Diaries Magazine

Cell- 'Stephen King' | Review

Posted on the 01 July 2014 by Gracem16 @TSITR_Gracie
Hey guys,
As my second Stephen King read 'Cell' is a somewhat pushed out of the view piece of work. One of his lesser known works, 'Cell' stretches in at 512 pages, a somewhat not needed amount for something that could have easily been condensed down. King uses 'Cell' to somewhat enrich his own fascinations about the dangers of the cellphone and what effect this could have on the human race. He predicts a somewhat bleak set of circumstances that see the main protagonist Clay beginning an extensive search party for his son, Johnny.
This is a novel that takes time, almost enjoys claiming your time as you bumble haphazardly through the first one hundred pages. The thing is this book never reaches that climatic "I have to find out!" by page three hundred I couldn't be bothered anymore to find out about Johnny and Clay's story. King tries to weave too many complex metaphors and character stories to allow the reader to focus on the sole purpose of the story, Clay's narrative. When other characters are introduced I felt no fight in Clay, he seemed like this was just another day. There was never this sense of danger, of threat or even a global scope. This was a book destined for the happy ending, we know that Clay will find his son, some might not be okay with knowing this outcome. (SPOILER!!: When Clay does find his half delusional son that likes to pee outside like a rabid animal we again feel no danger, no threat, I just felt as if that was a sore ending.) I wanted to see what five hundred pages could produce, I wanted to feel involved, and I just didn't.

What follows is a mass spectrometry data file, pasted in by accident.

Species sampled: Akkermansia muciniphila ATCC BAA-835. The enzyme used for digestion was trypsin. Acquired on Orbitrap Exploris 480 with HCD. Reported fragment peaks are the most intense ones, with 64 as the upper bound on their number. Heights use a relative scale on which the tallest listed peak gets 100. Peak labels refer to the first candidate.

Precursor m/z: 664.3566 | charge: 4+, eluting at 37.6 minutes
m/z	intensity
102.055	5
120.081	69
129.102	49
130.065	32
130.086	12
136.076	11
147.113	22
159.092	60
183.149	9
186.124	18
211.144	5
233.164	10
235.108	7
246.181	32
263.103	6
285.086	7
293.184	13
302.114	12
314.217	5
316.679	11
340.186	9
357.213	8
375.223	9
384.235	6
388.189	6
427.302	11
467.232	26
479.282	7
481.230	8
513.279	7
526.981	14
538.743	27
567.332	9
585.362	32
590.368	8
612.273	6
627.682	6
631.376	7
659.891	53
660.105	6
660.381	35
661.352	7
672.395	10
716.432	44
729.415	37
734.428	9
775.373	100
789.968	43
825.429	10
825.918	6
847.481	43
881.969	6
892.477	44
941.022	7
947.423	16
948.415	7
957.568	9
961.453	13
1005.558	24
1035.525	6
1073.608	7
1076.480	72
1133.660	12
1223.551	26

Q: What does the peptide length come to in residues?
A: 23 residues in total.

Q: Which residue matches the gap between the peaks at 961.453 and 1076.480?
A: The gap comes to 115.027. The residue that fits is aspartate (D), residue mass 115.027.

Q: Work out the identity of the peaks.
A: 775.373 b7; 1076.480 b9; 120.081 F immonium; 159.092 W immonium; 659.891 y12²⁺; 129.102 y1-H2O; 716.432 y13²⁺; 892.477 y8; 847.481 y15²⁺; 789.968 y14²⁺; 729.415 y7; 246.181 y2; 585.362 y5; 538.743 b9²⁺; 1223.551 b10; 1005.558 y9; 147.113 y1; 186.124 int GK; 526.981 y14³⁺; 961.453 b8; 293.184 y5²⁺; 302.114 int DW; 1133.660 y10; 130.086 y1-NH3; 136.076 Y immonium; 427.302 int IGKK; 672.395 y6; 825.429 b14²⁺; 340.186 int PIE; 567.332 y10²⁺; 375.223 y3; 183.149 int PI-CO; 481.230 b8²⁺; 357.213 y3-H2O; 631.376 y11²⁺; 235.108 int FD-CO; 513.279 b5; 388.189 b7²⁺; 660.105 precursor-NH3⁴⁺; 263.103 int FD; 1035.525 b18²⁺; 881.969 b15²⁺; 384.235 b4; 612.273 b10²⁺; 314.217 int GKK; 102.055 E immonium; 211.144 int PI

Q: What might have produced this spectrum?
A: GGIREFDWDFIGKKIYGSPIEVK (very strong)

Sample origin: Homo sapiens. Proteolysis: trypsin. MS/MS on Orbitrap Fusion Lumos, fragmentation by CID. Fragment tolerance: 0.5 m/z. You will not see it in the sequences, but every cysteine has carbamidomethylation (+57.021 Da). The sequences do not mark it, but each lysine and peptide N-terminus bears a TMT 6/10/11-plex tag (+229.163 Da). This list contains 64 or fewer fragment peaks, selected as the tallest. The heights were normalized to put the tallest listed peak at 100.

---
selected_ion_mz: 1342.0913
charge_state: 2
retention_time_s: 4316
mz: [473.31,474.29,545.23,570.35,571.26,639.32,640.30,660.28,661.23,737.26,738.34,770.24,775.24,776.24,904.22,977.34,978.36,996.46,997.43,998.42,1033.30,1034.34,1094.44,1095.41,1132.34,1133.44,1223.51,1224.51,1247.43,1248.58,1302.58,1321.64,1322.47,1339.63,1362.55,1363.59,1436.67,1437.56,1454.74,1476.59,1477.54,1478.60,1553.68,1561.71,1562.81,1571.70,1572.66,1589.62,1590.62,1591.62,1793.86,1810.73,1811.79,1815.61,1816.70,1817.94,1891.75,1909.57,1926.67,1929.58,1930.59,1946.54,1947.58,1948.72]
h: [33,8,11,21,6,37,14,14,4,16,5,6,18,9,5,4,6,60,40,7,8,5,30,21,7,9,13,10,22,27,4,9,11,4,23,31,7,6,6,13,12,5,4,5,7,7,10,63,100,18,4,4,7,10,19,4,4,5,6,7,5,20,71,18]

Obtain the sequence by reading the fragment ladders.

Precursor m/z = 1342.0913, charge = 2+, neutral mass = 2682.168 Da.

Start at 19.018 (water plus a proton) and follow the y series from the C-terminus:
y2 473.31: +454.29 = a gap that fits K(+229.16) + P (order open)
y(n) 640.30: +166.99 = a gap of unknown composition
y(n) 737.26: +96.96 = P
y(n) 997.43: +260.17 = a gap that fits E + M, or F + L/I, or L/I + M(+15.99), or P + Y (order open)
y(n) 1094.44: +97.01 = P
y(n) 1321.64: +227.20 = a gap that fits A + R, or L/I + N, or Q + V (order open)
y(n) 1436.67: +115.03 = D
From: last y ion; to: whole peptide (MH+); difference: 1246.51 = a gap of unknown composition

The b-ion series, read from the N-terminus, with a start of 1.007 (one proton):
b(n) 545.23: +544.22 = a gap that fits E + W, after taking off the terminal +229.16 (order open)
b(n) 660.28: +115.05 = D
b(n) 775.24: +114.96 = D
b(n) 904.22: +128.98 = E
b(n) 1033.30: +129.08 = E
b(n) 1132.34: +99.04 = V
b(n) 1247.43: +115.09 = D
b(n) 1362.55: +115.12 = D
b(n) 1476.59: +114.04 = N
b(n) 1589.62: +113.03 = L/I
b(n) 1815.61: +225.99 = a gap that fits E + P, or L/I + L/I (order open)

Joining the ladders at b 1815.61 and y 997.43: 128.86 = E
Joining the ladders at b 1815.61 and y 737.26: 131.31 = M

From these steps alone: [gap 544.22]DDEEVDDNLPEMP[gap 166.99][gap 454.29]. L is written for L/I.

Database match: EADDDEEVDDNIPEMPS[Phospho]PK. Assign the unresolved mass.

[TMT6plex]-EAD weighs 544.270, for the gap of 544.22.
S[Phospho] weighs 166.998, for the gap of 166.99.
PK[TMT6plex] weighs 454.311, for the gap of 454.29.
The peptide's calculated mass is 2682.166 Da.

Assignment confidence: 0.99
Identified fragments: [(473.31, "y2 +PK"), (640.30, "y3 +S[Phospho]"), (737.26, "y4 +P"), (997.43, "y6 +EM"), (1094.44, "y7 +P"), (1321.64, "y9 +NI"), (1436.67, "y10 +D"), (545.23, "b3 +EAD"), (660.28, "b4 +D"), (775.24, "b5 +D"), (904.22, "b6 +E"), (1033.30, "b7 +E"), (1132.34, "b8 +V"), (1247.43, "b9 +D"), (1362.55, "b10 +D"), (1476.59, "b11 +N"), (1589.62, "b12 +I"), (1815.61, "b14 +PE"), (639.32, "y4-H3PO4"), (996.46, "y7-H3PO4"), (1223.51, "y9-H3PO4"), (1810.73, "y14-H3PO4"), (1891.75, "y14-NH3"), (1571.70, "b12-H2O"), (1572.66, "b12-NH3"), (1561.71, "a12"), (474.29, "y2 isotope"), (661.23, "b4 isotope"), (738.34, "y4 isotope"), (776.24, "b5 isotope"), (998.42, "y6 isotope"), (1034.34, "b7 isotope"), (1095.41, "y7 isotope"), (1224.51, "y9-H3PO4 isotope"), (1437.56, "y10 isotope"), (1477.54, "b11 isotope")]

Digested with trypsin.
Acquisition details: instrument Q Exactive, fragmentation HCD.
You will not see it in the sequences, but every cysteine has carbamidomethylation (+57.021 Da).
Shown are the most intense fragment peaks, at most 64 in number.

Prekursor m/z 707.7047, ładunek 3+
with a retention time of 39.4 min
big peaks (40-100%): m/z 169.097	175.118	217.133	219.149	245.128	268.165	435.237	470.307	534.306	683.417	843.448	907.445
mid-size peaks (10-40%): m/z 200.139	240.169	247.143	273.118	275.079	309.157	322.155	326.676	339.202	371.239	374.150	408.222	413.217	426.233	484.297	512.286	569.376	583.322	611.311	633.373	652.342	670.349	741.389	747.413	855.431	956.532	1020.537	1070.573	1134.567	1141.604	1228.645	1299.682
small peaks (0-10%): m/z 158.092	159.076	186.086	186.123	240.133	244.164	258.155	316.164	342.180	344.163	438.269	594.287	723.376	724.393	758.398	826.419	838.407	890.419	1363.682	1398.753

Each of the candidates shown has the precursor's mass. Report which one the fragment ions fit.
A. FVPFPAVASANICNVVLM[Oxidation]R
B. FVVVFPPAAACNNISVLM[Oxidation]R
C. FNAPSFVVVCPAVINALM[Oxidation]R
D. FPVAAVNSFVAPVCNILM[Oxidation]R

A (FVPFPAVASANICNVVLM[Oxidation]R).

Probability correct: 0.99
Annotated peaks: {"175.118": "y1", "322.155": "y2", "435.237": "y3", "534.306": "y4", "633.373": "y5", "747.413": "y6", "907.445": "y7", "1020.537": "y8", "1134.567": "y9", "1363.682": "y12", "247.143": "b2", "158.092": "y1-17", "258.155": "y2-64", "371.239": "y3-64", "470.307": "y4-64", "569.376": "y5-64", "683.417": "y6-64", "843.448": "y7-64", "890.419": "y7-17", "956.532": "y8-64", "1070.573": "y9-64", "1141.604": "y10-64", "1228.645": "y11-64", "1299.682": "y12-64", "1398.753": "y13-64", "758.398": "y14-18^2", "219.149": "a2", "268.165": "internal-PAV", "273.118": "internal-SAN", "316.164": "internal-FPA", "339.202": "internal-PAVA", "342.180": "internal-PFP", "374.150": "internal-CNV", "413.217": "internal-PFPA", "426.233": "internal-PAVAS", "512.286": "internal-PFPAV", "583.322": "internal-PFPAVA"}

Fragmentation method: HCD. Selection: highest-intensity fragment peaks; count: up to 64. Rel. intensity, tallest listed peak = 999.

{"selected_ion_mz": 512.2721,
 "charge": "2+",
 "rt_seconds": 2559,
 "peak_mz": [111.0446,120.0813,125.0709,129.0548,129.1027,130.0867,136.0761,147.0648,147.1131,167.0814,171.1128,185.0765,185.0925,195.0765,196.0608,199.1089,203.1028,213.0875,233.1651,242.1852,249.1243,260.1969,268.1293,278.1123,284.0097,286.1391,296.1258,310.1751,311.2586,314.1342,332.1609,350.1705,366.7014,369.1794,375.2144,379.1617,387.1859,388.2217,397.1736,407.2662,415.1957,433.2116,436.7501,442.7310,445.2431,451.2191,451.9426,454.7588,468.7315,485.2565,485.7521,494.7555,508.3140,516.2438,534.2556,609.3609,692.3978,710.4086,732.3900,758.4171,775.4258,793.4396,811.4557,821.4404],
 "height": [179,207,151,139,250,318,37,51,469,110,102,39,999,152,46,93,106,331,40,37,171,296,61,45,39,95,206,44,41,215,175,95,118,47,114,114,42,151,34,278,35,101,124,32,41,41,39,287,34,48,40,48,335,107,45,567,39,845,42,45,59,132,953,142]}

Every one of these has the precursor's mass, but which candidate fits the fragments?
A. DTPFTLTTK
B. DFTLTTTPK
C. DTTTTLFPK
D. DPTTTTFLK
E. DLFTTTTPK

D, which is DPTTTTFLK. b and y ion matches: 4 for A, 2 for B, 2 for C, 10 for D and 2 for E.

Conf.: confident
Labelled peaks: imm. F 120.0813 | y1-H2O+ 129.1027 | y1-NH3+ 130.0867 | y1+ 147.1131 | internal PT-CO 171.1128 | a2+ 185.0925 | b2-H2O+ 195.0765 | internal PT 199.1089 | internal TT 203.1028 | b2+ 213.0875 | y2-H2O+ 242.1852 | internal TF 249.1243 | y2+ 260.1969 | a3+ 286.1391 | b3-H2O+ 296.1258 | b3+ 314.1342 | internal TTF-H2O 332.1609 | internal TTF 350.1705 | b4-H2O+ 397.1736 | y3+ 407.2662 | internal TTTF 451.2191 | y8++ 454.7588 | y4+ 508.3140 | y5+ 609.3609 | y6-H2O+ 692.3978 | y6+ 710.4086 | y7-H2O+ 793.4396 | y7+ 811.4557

I felt like an outsider. Did I enjoy that? Not particularly. This book sapped the life out of me and in my efforts to continue I plodded along half enjoying the sometimes ingenious metaphors and quips. Whilst other times I felt let down by the slow paced narration.
Did this book deliver? No. Did this book do a sort of okay job? Yes.
It is a book worth it if you have tired 'Fifty Shades' and other "literature" you find in the woodland cabin your parents have kindly suggested as a holiday destination. I can't see any other reason for this book, it didn't change my mind, it didn't enlighten me. It just felt like an achievement to finish such a long book.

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